In Part 1, we looked at the intersection of pastoral care and victim care, uncovering potential dynamics for harm. We saw the value of naming and exposing darkness as pastors guide victims into the light of God’s truth. This post offers some recommendations for spiritual authorities as they seek to cultivate wisdom and skill for victim care.
It takes courage for a victim to share even a small part of his or her story.  It must be received with grace, reflection, and follow-up. It is not a victim’s job to educate the church on how to care for them. It is the pastor’s responsibility to be fully versed in Scripture, and in the unique sufferings of their congregation. Not because pastors must be “relevant,” but because Christians are called to welcome the vulnerable without putting obstacles in their way (Matt. 18:6; Mark 9:42). If a pastor wants his people to see Jesus, he must not block their view.
Competent victim care usually requires a basic knowledge of trauma.  Jesus sympathizes perfectly (Heb. 4:15), but humans do not. We have to learn things. Growing in trauma-awareness will involve searching Scriptural narratives: how does God speak and act in the face of oppression? Understanding trauma’s impact will also require the common grace insights of secular researchers, scholars, and practitioners. It’s hard to learn in an echo chamber, bouncing ideas off people who look and speak like we do. In his review of three secular trauma resources, Ed Welch writes: “My goals are to understand and learn from experienced people, and to think Christianly about non-Christian literature.” 
Wise pastors nurture a humble curiosity as they study Scripture and study people to meaningfully connect biblical hope to the real experiences of their congregation. 
Practice Thoughtful Listening
Trauma isn’t pretty. Abuse is hard to hear about—imagine living it. A victim might say to him- or herself, “stay quiet, nobody wants to hear this.” Pastors have the chance to prove otherwise, as they listen to unfamiliar, un-pretty stories with a compassionate imagination (Heb. 13:3).
One way to practice thoughtful listening is by focusing on the sufferer, not yourself or other people. Love is not self-promoting (1 Cor. 13:5; 1 John 4:10)—so when a victim is meeting with a pastor, they do not need him to “relate.” Trauma is not a casual conversation topic, nor is it a cue for the listener’s personal anecdote.
Here are some things not to say:
- “Sorry about your sexual abuse. My wife and I struggled with purity while dating, so we understand shame”
- “Trauma is hard, isn’t it? We had an emergency C-section once, we get it”
- “Nightmares will go away. At least your body’s in one piece—a buddy of mine lost a leg during his deployment”
People who say things like this might mean well—but good intentions do not absolve us of wrongdoing.  These self-referential responses show a lack of relational maturity, and they functionally diminish the sufferer’s pain. When pastors try to understand this person’s experience rather than linking it back their own, they gain passport into the victim’s world. They slowly earn trust to meaningfully minister Christ—with actions as much as with words.
Pastoral follow-up could look more like this:
- “You have suffered so much. I hate it, and I know God hates the evil done to you.”
- “What else would you like to share?”
- “Thank you for trusting me with part of your story. I bet that was really difficult to do. May I ask – what are you thinking and feeling right now?”
Wise listening is characterized by mutuality and respect. Pastors must treat victims as equals (because they are). Christlike compassion doesn’t objectify people as ministry receptacles, nor does it elevate the helper as a hero. Rather, it comes alongside and literally suffers with others (Rom. 12:14-15). When we are with someone, we do not see them as inferior. They’re not beneath us. They’re not pitiably messy people for our superior selves to “help.” When we suffer with others, we are entering the sacred space of Jesus Christ Who got in our skin to feel our pain (Isa. 53:4-6; John 1:14; Phil. 2:1-11).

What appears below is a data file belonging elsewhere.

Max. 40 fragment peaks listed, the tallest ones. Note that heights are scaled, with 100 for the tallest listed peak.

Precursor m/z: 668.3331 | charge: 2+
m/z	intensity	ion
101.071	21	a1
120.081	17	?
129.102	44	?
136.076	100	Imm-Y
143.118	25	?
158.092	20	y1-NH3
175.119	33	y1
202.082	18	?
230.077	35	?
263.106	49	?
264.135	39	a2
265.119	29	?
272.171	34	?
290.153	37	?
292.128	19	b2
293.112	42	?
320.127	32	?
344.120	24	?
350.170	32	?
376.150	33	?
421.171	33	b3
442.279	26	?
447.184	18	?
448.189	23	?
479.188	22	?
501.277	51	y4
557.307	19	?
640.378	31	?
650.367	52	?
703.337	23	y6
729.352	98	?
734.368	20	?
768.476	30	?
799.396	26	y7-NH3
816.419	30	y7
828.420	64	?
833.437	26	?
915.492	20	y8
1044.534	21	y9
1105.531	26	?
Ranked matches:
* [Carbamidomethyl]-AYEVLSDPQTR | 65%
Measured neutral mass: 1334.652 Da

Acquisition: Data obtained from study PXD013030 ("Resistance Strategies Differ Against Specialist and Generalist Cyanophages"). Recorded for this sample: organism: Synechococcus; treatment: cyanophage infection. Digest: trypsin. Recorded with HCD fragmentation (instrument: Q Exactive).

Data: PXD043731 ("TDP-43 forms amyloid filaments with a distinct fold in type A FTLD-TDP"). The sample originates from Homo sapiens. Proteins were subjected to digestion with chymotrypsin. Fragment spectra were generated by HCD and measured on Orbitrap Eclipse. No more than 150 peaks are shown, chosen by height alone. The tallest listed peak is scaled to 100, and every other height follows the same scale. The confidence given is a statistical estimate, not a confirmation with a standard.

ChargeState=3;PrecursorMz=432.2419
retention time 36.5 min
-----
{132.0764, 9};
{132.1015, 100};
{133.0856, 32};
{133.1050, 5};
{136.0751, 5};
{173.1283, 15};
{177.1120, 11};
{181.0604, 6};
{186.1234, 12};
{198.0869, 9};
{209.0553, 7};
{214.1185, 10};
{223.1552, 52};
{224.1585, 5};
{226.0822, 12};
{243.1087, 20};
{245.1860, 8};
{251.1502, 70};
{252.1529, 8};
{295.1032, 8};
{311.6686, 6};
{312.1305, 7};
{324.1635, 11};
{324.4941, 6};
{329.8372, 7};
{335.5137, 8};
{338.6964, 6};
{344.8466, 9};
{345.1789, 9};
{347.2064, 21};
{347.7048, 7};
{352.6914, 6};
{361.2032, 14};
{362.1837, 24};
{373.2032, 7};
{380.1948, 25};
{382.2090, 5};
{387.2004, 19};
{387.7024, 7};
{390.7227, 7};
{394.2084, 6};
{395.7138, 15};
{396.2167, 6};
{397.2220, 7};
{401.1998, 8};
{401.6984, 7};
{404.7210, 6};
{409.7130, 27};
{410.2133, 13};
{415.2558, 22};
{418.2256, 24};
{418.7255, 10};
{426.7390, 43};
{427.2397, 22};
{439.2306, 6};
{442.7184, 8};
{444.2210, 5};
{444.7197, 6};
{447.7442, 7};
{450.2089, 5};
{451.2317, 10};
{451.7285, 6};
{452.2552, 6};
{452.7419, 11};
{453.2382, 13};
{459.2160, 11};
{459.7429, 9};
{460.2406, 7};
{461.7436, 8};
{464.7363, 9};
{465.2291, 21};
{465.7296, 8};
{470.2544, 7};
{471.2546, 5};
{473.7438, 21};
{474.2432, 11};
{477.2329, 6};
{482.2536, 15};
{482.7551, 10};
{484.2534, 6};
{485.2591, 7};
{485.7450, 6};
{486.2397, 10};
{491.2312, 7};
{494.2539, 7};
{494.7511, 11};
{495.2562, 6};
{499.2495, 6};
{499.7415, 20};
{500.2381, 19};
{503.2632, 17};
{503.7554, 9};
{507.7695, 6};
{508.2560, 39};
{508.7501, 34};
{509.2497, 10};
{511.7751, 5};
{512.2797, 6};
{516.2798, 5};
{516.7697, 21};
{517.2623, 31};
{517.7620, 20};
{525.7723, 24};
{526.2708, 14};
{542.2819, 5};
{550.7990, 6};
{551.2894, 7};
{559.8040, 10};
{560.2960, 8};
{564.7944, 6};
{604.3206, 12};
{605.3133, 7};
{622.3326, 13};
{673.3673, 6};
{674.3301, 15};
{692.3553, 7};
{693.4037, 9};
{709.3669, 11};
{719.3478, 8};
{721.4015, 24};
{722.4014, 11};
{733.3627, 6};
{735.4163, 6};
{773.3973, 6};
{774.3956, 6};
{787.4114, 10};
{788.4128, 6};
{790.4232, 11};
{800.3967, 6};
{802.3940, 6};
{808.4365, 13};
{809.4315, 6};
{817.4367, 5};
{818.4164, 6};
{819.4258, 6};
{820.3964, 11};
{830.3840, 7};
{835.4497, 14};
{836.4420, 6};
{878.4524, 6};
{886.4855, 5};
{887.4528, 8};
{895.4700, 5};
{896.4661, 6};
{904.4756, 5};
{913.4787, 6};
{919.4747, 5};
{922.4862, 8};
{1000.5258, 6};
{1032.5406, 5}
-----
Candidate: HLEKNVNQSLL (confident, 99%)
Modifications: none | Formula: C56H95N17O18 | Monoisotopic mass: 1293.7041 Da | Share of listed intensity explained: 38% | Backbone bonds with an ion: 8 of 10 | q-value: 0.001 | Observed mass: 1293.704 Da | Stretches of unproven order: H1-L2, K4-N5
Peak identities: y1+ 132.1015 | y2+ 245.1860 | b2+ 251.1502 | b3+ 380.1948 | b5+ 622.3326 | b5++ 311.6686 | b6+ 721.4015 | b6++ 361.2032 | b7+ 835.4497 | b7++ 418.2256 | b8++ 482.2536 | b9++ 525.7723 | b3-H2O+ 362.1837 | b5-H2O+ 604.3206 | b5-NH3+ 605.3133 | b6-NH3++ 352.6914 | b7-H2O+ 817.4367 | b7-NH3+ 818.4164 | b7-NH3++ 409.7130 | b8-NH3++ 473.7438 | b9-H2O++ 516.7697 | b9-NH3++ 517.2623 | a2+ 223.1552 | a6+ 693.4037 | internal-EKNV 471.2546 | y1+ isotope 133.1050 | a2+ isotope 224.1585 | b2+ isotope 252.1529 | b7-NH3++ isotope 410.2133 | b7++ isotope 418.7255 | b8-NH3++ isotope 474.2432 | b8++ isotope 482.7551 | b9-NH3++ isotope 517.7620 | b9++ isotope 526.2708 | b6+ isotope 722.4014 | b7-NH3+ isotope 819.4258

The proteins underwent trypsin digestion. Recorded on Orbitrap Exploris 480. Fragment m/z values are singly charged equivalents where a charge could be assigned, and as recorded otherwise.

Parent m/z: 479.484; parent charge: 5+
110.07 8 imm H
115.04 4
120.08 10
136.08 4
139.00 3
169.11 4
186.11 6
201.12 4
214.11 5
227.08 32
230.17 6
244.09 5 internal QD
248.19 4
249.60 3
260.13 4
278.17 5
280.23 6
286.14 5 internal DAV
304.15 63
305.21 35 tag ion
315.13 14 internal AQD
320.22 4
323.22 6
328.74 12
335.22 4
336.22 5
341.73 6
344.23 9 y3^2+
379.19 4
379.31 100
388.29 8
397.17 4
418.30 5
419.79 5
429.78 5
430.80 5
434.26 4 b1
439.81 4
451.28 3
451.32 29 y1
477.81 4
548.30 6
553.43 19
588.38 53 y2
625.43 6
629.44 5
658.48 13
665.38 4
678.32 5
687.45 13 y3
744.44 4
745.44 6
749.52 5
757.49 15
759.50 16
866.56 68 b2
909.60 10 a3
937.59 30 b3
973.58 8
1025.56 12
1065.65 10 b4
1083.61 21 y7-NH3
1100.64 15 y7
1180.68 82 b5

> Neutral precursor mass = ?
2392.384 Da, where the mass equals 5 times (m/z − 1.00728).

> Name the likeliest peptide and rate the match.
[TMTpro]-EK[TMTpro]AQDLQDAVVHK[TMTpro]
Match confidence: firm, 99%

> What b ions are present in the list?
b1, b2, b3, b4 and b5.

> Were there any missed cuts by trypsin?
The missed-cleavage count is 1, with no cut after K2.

In Part 3, we will look at ways to be careful and Christlike in words and actions, and the appropriateness of building a care team that consists of more people than the pastor.
 Both men and women are victims of sexual abuse. At least 10 percent of rape victims are male, and some statistics show that close to 17 percent of men and boys have been sexually assaulted or abused. This is not a “women’s issue.” See “Victims of Sexual Violence: Statistics” RAINN (Rape, Abuse, and Incest National Network, https://www.rainn.org/statistics/victims-sexual-violence) and 1in6.org, (https://1in6.org/get-information/the-1-in-6-statistic/).
 If you’re not sure how to define or understand trauma, consider “Post-Traumatic Stress,” a free video lecture series by biblical counselor and pastor Brad Hambrick, http://bradhambrick.com/ptsd/ (September 25, 2015). Another fantastic resource is CCEF’s audio conference: “Trauma: Bearing the Unbearable” by Ed Welch and Darby Strickland (https://www.ccef.org/shop/product/trauma-bearing-the-unbearable-digital-download/ ). Scott Harrower’s God of All Comfort: A Trinitarian Response to the Horrors of This World is a brilliant scholarly-theological resource on how trauma shapes the way victims interpret Scripture and how God’s offer of shalom gives hope.
 “Trauma and the Body: An Introduction to Three Books,” by Edward T. Welch, The Journal of Biblical Counseling Volume 33 Number 2 (Christian Counseling and Educational Foundation: Glenside, PA, 2019), 63.
 Church Cares is an immediately helpful curriculum for churches who want to love victims well. (https://churchcares.com/). Side by Side is another great resource for churches seeking to boost member care and discipleship (https://www.crossway.org/books/side-by-side-tpb/).
 Thanks to Scott O’Malley, friend and fellow biblical counselor, for this truth.